Dietary Carbohydrate Restriction Slows Prostate Tumor Growth
Glucose metabolism remains an intensely explored topic of cancer biology since the initial discoveries of Otto Warburg nearly 80 years ago. Many solid tumors metabolize glucose primarily to lactate despite the availability of oxygen, revealing a dependence on glycolysis that may serve as a basis for targeted therapy. In particular, a diet devoid of carbohydrate may minimize the growth capabilities of glucose-dependent cancers. As our interests lie in prostate cancer, we examined whether a ketogenic diet devoid of carbohydrate (NCKD) would reduce the growth rate of tumors derived from human prostate cancer cell lines in a murine xenograft model.
Our initial experiments utilized the LAPC-4 cell line, a human androgen-sensitive prostate cancer cell line, in a SCID-mouse xenograft model to determine the effects of an NCKD on tumor growth and animal survival relative to two other diets: (1.) a Western-type diet (WD) reflecting consumptions patterns of men diagnosed with prostate-cancer in the Western world and (2.) a low-fat diet (LFD) representing the present standard of care. Following this study, we conducted a second study utilizing a different human prostate cancer cell line (LNCaP) in order to assess whether our initial observations were robust across multiple prostate cancer tumor models and to also further explore the molecular underpinnings of our observations. Both studies revealed the NCKD leads to a reduction in tumor growth rate and greater overall mouse survival relative to the WD. In addition, the NCKD was equivalent in these parameters to the LFD. We also observed key associations between survival and extent of urinary ketosis as well as favorable changes in insulin and insulin-like growth factor-1 (IGF-1) and gene expression that would be predictive of prolonged survival in mice consuming the NCKD.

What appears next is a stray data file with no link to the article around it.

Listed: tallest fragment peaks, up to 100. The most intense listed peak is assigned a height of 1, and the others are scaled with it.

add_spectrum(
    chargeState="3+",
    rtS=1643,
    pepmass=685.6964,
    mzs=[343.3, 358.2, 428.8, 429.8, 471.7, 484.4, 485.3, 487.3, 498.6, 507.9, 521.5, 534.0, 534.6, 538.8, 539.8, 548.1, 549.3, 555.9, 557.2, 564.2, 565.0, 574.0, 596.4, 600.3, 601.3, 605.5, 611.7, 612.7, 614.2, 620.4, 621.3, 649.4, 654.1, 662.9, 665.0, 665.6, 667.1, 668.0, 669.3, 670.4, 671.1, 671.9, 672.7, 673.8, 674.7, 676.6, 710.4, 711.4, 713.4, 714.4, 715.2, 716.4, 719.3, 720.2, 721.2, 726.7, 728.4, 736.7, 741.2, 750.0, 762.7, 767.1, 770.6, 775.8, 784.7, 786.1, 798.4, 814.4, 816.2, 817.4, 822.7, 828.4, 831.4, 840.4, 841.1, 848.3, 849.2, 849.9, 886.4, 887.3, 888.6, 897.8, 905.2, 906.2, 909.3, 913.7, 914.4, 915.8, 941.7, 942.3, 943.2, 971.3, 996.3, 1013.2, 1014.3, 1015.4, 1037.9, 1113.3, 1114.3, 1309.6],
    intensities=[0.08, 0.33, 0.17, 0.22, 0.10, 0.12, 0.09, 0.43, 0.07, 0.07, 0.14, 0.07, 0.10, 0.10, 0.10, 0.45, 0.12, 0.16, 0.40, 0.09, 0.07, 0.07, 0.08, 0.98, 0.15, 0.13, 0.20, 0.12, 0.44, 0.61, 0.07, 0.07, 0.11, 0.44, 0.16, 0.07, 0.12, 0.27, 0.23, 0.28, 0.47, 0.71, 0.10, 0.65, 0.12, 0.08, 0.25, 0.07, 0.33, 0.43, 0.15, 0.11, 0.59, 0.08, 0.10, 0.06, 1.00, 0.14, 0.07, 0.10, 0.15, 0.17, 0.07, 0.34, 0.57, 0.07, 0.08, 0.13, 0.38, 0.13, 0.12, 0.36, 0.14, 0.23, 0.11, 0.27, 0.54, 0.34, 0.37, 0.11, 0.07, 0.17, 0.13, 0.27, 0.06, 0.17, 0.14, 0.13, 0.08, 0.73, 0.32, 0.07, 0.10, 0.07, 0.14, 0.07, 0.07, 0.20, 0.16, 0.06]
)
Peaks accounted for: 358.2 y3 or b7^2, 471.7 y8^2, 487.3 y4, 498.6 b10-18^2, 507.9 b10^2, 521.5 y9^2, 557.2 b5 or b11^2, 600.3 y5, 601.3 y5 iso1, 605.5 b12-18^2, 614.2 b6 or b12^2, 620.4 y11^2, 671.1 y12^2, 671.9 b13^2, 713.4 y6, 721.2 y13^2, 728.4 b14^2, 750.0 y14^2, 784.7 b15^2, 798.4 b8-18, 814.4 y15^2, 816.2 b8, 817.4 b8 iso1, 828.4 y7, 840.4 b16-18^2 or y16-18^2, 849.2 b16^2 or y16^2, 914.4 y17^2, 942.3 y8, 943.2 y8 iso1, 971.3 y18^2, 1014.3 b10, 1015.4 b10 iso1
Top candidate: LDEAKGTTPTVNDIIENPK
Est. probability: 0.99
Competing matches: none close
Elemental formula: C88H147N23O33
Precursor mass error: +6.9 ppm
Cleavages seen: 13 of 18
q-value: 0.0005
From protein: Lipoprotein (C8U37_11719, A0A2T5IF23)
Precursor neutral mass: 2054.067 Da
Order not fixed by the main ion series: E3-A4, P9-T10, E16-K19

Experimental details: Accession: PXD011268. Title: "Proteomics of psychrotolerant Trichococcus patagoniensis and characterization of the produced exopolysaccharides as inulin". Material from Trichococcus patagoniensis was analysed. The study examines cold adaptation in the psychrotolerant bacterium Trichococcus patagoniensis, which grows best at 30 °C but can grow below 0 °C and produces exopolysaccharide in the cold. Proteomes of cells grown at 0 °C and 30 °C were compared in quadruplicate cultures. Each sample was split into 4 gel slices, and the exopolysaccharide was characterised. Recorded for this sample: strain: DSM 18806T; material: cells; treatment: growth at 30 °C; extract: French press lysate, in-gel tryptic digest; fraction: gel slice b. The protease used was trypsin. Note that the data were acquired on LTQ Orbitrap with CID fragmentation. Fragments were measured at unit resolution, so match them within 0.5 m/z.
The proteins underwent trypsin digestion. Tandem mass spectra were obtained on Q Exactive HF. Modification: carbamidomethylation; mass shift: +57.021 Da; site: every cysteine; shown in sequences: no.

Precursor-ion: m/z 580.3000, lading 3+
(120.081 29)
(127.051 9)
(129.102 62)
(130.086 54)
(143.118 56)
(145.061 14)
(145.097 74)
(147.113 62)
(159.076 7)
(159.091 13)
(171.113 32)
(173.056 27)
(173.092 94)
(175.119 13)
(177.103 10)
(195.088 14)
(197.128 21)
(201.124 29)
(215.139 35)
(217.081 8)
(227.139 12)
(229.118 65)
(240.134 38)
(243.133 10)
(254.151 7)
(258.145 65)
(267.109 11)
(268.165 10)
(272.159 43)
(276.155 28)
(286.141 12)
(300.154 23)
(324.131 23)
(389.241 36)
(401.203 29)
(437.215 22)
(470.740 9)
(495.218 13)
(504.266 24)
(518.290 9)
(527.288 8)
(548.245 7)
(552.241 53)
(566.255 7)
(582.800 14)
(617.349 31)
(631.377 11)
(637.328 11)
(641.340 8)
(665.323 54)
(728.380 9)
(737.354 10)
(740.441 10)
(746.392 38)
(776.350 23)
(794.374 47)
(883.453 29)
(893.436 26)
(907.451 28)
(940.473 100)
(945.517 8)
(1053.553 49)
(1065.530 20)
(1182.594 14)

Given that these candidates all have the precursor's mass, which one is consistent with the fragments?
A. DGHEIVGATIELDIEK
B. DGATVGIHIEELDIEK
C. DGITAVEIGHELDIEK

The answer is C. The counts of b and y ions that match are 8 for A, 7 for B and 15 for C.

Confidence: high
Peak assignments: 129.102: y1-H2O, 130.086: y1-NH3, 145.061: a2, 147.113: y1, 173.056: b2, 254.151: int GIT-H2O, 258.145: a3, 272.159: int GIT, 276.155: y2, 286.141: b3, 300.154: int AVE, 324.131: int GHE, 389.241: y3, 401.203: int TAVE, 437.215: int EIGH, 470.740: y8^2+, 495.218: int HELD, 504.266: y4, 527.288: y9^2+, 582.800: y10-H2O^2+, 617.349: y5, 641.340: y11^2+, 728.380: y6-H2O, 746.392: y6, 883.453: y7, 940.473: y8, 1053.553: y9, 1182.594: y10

We believe these data provide compelling evidence to consider a potential therapeutic role for dietary carbohydrate restriction in prostate cancer. We hope these results ultimately serve as a basis to conduct future clinical trials assessing whether dietary carbohydrate restriction, either alone or in combination with more conventional therapies, provides clinicians with an additional weapon against prostate cancer.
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